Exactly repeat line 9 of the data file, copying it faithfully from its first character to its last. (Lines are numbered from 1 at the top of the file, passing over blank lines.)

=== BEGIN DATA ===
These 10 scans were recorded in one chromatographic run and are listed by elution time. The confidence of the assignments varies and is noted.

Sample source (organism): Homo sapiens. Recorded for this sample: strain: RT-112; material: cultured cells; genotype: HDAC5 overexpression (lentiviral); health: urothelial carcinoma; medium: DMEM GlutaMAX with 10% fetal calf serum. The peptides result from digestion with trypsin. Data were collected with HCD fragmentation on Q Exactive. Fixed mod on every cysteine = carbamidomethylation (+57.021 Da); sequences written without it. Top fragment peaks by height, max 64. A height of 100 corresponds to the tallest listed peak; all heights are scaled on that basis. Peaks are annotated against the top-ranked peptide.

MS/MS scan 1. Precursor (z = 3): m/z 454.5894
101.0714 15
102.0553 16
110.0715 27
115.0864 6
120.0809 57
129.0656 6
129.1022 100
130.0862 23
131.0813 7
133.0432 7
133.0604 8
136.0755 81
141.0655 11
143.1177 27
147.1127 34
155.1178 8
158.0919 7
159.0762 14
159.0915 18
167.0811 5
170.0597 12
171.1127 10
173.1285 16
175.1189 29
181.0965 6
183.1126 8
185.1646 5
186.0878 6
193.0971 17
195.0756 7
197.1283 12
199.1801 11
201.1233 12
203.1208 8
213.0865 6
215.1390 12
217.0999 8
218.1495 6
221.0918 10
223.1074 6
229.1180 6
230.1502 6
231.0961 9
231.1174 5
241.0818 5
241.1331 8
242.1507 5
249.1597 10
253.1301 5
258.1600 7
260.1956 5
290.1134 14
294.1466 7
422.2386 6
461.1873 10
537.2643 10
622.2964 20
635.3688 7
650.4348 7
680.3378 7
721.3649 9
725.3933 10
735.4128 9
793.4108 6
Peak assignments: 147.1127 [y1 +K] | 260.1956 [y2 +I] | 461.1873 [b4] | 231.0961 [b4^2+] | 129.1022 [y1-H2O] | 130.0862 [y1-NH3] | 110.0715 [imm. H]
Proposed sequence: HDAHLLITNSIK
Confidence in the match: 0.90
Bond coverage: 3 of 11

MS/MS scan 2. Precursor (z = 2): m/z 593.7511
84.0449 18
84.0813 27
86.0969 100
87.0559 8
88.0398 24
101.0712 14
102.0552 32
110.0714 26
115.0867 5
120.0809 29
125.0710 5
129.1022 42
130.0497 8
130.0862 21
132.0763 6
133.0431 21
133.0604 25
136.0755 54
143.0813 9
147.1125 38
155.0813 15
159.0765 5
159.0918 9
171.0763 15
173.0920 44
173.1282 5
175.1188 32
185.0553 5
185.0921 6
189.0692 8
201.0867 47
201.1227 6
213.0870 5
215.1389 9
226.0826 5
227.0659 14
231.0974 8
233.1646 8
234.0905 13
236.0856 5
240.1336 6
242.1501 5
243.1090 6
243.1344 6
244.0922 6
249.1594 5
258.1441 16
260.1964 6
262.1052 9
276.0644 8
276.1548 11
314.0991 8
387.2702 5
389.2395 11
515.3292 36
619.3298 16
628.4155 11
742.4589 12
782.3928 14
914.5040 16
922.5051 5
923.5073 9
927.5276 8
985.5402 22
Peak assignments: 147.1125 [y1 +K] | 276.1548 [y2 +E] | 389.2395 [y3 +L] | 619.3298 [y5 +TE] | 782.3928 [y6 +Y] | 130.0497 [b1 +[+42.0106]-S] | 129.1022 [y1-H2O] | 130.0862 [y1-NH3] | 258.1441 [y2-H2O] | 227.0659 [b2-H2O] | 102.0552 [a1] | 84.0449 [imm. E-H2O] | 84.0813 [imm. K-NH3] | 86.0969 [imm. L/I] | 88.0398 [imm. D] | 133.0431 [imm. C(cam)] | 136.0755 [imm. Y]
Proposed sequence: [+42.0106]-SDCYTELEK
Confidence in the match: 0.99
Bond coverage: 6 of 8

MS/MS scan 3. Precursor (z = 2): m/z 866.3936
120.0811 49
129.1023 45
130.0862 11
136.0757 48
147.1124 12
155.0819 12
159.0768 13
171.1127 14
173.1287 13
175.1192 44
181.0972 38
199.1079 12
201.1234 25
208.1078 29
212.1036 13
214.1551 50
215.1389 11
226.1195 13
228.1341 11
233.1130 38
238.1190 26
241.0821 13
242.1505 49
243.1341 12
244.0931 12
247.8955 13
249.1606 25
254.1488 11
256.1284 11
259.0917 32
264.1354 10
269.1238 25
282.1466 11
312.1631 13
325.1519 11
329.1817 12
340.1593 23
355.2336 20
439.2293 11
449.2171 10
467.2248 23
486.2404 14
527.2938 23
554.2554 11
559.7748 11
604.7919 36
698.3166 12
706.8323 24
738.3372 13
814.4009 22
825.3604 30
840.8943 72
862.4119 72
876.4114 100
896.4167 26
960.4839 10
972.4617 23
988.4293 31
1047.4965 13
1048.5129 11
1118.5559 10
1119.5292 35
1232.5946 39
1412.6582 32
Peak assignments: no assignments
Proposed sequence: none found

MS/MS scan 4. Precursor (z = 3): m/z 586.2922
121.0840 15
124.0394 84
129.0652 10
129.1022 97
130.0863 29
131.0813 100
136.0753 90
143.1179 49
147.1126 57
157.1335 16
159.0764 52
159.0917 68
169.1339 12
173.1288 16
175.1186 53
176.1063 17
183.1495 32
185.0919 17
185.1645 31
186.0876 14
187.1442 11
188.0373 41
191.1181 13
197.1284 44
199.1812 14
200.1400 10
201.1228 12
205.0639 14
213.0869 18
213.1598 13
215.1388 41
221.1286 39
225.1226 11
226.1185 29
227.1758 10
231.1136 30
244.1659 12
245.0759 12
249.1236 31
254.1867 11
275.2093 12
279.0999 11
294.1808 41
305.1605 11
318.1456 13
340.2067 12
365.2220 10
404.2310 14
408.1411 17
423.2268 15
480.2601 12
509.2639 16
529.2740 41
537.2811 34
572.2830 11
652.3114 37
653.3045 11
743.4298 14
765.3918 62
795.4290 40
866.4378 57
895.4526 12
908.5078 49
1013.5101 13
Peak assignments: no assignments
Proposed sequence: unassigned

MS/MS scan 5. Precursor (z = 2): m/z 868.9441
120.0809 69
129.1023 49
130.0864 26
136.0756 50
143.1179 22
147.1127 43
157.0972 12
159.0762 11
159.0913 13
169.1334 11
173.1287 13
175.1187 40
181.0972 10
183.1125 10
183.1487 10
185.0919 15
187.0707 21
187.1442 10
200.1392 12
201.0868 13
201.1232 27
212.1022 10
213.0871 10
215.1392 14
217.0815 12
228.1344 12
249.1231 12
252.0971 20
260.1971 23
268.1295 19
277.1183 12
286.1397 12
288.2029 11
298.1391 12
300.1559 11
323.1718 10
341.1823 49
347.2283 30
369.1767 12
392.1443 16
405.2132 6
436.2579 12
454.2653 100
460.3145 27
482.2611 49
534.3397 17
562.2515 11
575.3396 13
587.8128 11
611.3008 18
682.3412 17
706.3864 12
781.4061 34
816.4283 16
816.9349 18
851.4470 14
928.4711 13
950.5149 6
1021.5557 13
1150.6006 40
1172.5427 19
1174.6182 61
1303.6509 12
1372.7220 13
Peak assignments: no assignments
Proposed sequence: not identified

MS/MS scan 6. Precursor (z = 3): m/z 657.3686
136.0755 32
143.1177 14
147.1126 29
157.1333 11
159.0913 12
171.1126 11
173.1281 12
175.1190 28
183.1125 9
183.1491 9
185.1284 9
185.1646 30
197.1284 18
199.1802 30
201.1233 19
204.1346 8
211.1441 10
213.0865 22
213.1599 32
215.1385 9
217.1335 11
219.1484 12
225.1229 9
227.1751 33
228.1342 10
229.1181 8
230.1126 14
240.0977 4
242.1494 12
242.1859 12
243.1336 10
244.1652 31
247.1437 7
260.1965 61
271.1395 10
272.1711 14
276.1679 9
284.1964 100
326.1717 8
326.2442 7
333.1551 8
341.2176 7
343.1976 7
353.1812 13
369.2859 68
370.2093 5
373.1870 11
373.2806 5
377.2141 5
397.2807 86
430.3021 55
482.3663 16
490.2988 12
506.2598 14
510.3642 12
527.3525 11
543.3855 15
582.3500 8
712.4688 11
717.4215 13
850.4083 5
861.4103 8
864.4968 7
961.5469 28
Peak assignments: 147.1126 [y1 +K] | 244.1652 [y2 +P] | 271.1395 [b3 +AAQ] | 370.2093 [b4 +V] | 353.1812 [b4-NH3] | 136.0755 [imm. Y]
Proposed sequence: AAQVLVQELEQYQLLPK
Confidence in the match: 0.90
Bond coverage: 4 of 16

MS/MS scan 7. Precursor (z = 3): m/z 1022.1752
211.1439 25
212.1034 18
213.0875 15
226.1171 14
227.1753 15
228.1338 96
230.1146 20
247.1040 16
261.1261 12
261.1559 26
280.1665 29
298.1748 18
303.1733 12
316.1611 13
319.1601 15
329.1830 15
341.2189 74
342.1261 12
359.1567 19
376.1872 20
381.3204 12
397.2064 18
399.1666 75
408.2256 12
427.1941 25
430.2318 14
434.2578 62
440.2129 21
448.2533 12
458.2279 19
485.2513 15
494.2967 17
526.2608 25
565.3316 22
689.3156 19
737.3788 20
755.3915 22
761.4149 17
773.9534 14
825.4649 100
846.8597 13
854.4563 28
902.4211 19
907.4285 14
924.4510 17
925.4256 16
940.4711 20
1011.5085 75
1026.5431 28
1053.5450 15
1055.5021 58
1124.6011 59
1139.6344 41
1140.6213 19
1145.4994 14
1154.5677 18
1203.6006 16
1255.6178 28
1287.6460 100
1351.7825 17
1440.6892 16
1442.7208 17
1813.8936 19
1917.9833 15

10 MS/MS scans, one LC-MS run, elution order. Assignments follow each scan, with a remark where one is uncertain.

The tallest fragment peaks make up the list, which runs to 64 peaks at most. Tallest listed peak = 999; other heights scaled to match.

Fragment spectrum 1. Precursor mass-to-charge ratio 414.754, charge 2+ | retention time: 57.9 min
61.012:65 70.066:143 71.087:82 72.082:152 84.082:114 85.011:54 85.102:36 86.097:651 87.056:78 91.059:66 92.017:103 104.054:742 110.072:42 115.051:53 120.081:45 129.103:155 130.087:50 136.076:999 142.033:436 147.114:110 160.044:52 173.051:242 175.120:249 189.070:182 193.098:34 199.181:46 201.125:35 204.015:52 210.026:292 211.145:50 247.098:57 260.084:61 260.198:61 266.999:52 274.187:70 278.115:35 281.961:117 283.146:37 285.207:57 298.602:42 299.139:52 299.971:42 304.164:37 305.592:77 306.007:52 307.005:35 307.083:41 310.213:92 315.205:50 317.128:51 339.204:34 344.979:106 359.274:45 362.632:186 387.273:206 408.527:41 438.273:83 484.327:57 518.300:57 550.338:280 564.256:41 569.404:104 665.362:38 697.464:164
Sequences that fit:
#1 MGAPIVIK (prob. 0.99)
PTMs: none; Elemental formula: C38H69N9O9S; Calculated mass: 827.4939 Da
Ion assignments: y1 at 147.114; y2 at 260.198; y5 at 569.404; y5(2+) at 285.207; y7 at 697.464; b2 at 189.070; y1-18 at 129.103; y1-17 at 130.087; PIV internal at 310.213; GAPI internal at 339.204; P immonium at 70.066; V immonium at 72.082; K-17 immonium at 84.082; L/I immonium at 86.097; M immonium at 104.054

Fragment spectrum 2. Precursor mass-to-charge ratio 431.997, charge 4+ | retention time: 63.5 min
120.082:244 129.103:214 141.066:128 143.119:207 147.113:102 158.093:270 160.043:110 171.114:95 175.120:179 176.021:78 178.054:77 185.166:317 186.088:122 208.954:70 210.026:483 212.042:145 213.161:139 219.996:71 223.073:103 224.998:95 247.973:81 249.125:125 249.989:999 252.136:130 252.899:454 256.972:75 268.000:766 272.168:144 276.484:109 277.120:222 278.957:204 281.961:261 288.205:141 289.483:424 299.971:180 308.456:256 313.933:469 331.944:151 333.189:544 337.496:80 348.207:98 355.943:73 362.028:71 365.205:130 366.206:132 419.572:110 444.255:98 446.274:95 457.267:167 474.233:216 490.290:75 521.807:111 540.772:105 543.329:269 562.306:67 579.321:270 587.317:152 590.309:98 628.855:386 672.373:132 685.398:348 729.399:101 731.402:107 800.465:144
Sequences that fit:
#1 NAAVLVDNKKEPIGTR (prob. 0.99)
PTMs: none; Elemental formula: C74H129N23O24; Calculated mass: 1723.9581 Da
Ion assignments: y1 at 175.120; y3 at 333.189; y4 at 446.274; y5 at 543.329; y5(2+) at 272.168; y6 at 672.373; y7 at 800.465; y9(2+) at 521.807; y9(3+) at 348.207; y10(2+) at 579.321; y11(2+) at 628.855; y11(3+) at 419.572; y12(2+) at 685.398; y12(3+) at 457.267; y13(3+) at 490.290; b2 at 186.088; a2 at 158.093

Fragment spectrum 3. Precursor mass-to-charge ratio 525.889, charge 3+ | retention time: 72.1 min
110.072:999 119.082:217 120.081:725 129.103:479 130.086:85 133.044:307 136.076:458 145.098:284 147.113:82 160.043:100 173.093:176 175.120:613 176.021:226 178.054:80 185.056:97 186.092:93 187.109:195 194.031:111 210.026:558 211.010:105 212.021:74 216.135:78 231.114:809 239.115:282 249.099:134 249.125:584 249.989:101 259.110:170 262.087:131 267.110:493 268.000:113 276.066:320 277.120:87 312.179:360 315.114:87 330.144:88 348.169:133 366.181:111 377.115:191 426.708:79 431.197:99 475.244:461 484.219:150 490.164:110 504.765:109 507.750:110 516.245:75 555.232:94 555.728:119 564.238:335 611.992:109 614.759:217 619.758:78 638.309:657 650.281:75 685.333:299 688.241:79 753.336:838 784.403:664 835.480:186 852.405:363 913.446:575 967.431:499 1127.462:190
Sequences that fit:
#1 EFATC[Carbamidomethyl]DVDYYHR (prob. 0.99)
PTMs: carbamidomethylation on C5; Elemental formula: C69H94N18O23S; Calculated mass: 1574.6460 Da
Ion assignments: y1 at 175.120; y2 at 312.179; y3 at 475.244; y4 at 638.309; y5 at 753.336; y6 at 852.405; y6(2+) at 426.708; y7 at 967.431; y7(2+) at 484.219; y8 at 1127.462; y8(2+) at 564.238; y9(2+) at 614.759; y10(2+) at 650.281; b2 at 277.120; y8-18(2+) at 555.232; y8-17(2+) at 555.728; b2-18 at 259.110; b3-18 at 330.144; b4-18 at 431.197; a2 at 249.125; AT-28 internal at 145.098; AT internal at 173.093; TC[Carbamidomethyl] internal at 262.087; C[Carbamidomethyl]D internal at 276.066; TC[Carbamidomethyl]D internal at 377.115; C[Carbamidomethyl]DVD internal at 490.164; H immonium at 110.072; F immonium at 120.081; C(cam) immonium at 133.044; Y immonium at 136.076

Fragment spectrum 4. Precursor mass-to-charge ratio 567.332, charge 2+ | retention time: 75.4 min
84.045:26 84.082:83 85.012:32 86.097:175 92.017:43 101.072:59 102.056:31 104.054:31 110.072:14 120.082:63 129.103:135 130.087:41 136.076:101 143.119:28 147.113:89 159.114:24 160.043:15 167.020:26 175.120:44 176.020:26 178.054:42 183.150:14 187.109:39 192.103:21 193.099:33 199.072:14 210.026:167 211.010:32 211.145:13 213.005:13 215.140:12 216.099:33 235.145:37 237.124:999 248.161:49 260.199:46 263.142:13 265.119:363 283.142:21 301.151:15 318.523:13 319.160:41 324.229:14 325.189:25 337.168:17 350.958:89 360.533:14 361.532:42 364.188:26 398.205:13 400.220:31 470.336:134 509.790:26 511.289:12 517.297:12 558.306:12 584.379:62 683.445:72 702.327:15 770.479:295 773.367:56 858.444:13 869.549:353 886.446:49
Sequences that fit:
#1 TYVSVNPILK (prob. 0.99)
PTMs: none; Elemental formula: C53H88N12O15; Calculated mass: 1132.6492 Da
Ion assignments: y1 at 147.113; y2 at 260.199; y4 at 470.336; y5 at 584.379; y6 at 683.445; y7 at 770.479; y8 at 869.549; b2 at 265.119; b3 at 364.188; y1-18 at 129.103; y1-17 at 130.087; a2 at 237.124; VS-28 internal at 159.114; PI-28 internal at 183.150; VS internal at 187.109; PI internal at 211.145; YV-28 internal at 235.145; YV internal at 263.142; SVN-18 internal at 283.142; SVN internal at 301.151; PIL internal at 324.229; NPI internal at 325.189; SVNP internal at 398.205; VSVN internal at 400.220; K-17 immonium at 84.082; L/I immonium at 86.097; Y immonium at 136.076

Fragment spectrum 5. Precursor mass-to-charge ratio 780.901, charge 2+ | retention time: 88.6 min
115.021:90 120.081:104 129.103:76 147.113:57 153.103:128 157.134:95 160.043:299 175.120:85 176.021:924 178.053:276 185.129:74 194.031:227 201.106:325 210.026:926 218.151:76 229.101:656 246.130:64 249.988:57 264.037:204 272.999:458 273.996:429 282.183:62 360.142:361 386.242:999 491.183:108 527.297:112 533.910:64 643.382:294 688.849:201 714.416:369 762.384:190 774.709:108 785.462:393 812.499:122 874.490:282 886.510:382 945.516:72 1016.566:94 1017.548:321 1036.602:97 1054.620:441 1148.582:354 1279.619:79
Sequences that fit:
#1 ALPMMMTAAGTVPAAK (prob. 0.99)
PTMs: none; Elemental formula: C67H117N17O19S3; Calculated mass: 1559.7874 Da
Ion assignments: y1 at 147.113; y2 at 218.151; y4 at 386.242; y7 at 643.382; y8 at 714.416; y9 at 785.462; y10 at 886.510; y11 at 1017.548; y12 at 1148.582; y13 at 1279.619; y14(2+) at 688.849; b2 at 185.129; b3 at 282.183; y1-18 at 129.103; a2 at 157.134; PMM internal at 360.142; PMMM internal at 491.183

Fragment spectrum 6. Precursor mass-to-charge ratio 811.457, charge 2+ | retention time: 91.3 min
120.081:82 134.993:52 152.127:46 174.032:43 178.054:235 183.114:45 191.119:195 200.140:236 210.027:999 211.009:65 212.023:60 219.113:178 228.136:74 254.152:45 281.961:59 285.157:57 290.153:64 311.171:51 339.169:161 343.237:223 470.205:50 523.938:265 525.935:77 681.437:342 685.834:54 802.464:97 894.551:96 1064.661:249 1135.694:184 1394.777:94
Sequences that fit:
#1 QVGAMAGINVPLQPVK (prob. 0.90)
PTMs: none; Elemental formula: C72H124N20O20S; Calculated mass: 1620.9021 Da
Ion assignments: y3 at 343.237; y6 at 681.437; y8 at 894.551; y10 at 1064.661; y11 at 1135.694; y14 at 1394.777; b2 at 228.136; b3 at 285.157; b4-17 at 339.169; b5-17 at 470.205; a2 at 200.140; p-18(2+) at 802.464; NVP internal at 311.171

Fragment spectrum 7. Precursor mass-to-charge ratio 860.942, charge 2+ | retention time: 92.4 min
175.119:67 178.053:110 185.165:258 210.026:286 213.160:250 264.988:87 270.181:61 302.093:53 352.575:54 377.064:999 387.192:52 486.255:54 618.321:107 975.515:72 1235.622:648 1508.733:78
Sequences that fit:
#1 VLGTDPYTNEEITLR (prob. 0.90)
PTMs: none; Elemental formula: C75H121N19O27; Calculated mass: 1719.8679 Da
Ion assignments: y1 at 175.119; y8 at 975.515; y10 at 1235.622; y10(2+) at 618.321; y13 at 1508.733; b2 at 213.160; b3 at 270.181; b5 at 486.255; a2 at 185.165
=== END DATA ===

129.0656 6